I am reading Alex Ross’s excellent book “The Rest is Noise” (subtitle: Listening to the Twentieth Century). The book is mostly about contemporary music, but Ross gives the discussion a historical framework to give it contextual significance. The early chapters deal with the period around the end of the nineteenth and beginning of the twentieth centuries, and that is where I encountered the phrase that is the title of this essay.
It is French, of course, and the literal meaning is “end of the century.” But fin de siècle has taken on a special significance in the world of arts and culture, referring specifically to that tumultuous period. The French and Bolshevik revolutions destroyed the old monarchies and feudal structures, industrialization was gaining momentum. The common man was flexing his muscles and his independence, demanding his share of the power and wealth in the world.
The world of the arts could not escape being influenced by all of this, and the composers of that era sought to emulate the politics of the time, throwing off the “chains” that bound them to the old Classical-Romantic era. The formal structures and harmonies of Mozart, Beethoven and Brahms were passé. A new paradigm was needed, and composers like Gustav Mahler, Arnold Schoenberg, Igor Stravinsky and Richard Strauss showed the way.
Schoenberg was the leader of what became known as the “Second Viennese School,” the first having been that of the aforementioned Mozart, Beethoven and Brahms, among many others. Two of his students, Alban Berg and Anton Webern, who became famous in their own right, were his most ardent and effective supporters. They led the rebellion against what they viewed as the stultified and rigid structures of tonality and formality in classical music. In the beginning, they only sought to loosen the bonds, but eventually, as Anton Webern put it, “The time was simply ripe for the disappearance of tonality.”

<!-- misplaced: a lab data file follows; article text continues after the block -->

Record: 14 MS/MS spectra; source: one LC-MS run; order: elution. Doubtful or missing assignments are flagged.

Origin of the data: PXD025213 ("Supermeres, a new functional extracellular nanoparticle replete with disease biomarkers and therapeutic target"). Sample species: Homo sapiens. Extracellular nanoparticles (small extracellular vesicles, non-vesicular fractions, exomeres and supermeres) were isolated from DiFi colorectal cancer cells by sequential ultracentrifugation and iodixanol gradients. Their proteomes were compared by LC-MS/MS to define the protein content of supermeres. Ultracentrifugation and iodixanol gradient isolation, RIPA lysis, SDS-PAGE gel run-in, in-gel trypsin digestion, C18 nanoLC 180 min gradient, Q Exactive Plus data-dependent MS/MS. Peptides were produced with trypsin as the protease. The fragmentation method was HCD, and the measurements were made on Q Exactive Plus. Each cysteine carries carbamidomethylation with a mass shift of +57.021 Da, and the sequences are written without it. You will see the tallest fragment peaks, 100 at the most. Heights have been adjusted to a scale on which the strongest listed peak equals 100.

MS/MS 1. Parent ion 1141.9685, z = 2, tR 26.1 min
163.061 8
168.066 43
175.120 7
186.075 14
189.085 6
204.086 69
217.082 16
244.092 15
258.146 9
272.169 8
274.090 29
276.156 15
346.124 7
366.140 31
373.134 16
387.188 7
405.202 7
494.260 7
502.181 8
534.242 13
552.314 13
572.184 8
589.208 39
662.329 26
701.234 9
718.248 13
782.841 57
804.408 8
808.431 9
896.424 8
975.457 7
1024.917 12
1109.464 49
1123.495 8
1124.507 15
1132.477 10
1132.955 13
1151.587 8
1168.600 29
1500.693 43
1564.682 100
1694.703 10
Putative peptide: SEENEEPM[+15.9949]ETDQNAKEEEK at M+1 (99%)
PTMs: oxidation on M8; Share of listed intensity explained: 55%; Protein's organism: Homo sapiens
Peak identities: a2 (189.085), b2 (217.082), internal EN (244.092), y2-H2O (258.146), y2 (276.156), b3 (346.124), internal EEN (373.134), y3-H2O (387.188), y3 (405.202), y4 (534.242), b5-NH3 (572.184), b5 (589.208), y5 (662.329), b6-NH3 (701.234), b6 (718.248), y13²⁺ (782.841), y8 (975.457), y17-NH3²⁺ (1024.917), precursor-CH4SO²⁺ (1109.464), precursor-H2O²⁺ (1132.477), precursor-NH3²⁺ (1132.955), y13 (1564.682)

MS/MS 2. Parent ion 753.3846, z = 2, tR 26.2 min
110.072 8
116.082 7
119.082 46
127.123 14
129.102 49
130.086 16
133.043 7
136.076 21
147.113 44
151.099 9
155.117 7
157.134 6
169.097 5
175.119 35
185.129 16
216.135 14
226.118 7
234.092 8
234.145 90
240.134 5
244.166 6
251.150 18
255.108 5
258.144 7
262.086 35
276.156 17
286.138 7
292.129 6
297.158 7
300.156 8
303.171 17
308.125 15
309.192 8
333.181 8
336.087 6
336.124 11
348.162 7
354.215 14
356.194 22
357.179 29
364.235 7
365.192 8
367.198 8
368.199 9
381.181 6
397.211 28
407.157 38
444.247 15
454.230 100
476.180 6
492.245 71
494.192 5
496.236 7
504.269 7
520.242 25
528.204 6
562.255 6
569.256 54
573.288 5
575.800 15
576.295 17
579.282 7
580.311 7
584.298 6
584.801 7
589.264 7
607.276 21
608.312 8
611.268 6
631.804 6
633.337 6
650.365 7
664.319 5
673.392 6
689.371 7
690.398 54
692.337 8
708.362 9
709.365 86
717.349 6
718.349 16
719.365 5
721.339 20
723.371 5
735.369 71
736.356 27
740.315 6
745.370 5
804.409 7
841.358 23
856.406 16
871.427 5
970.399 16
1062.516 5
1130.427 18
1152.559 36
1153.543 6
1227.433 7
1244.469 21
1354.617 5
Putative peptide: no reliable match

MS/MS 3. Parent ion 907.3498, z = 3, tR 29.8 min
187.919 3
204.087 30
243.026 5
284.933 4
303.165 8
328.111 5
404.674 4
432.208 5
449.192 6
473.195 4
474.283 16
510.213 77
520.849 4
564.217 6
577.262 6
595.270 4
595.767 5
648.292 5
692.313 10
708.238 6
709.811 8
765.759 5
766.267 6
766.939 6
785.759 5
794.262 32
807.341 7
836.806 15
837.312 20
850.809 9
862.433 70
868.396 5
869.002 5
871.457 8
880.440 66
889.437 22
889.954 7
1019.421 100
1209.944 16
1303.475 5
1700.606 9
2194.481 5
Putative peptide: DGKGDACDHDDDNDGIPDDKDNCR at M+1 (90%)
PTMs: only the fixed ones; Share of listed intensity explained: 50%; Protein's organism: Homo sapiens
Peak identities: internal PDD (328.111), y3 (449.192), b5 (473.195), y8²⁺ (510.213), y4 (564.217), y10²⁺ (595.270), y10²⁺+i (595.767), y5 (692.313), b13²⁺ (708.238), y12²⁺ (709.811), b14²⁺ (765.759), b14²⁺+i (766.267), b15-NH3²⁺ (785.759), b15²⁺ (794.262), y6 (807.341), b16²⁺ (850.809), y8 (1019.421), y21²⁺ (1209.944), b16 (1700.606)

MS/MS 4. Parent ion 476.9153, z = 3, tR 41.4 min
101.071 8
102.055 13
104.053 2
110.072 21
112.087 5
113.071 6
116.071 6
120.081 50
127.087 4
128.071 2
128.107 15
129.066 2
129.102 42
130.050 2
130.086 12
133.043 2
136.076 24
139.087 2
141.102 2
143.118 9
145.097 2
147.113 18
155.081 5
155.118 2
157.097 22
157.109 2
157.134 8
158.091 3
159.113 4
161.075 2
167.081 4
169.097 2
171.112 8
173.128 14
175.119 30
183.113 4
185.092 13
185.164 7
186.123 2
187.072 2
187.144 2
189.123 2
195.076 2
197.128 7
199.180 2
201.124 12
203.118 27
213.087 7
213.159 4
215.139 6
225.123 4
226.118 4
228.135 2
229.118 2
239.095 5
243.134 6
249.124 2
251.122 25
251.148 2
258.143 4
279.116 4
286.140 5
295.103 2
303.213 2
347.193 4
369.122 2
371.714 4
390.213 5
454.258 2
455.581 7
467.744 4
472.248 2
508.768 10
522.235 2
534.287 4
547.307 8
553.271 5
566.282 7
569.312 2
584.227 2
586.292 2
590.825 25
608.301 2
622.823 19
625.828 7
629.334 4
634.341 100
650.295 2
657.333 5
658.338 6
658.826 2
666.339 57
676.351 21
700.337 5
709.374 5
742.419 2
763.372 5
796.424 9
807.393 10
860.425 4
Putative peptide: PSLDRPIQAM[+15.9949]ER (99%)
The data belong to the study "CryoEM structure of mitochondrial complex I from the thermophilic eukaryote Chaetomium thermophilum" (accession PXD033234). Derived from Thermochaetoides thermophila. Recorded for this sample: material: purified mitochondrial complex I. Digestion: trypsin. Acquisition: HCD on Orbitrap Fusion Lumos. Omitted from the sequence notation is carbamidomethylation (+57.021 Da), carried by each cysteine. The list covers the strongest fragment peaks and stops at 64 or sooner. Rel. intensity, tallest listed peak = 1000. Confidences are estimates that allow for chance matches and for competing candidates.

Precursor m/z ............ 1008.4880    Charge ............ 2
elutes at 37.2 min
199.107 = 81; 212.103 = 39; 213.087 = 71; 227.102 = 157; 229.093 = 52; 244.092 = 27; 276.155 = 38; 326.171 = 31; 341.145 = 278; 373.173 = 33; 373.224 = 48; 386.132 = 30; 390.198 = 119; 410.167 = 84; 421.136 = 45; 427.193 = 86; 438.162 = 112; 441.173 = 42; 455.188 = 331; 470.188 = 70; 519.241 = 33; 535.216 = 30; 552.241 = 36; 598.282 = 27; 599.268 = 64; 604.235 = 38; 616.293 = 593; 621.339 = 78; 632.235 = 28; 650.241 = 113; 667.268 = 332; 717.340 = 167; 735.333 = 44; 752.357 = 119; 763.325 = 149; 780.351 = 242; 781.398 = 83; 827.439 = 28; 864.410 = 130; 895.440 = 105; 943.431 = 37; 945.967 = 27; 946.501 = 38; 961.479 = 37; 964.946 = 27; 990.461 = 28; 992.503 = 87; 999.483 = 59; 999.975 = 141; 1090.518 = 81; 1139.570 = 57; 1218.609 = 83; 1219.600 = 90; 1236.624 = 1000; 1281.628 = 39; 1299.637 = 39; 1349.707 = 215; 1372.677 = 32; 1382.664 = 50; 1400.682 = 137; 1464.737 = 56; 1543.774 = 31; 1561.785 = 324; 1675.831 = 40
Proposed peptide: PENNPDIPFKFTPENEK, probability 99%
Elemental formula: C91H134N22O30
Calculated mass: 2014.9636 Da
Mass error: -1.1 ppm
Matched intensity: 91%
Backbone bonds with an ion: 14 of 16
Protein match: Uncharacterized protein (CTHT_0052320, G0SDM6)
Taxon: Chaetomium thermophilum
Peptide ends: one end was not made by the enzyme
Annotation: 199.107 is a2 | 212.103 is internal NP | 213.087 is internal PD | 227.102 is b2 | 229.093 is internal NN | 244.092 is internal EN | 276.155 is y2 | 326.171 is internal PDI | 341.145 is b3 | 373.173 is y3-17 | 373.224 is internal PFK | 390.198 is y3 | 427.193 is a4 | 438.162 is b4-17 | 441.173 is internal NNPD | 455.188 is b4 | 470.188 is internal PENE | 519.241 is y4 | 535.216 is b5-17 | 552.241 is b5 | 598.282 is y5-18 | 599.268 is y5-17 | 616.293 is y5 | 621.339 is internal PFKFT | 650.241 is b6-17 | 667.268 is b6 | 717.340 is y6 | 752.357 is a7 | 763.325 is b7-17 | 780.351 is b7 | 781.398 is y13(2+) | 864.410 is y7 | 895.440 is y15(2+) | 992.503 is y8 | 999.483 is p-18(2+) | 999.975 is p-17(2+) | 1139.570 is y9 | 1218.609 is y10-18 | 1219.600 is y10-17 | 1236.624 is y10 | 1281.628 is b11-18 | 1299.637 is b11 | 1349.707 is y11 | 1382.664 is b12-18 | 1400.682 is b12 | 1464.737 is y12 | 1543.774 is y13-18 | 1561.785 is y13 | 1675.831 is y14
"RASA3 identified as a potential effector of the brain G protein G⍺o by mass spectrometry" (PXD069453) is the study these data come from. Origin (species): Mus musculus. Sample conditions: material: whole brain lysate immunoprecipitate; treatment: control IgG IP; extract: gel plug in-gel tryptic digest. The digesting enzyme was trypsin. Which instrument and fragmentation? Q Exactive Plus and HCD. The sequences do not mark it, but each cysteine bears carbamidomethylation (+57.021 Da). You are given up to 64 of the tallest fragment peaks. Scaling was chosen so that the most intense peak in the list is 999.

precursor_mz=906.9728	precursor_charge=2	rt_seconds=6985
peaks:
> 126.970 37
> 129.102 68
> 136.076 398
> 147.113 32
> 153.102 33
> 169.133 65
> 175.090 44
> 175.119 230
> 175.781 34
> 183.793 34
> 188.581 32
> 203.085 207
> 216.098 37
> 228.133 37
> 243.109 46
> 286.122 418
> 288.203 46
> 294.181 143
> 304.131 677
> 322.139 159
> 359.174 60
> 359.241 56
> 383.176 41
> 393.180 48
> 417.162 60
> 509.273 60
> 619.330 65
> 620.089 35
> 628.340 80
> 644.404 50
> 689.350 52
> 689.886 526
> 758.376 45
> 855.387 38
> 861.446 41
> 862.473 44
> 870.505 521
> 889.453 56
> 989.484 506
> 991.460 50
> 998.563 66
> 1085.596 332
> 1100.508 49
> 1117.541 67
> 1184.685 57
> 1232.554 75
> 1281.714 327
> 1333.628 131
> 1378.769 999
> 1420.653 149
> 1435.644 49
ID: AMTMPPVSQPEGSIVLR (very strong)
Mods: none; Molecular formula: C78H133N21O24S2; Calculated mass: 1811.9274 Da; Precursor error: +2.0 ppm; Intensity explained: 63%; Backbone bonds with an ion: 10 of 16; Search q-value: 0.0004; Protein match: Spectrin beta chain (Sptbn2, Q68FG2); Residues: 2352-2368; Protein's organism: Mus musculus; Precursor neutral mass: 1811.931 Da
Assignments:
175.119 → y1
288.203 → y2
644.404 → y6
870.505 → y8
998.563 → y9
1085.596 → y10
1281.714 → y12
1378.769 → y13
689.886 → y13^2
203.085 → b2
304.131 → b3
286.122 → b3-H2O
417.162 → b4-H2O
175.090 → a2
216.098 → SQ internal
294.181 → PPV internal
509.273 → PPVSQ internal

A small group of these people transformed the whole musical scene, and they did it in just a few years. Similar things were happening in other cultural milieus…painting, sculpture, literature and poetry. It was truly an astonishing time.
Most humans…certainly more than half…live long enough to experience an end-of-century transition. Most of the people who read this experienced the one that occurred thirteen years ago. That was indeed a momentous one, not just the end of a century, but the end of a millennium. What earthshaking changes happened during our fin de siècle?
Politically…the dissolution of the Soviet Union and the ascendancy of the United States to the pinnacle, the only “superpower.” And then, only 21 months later, the most horrendous terrorist attack the world has ever seen. Cataclysmic events, to be sure, but what about the arts, culture, literature?
Nothing much to report, sadly. Our generation is obsessed with religion, politics, the environment, wars and terrorism. We don’t seem to have much time for the arts.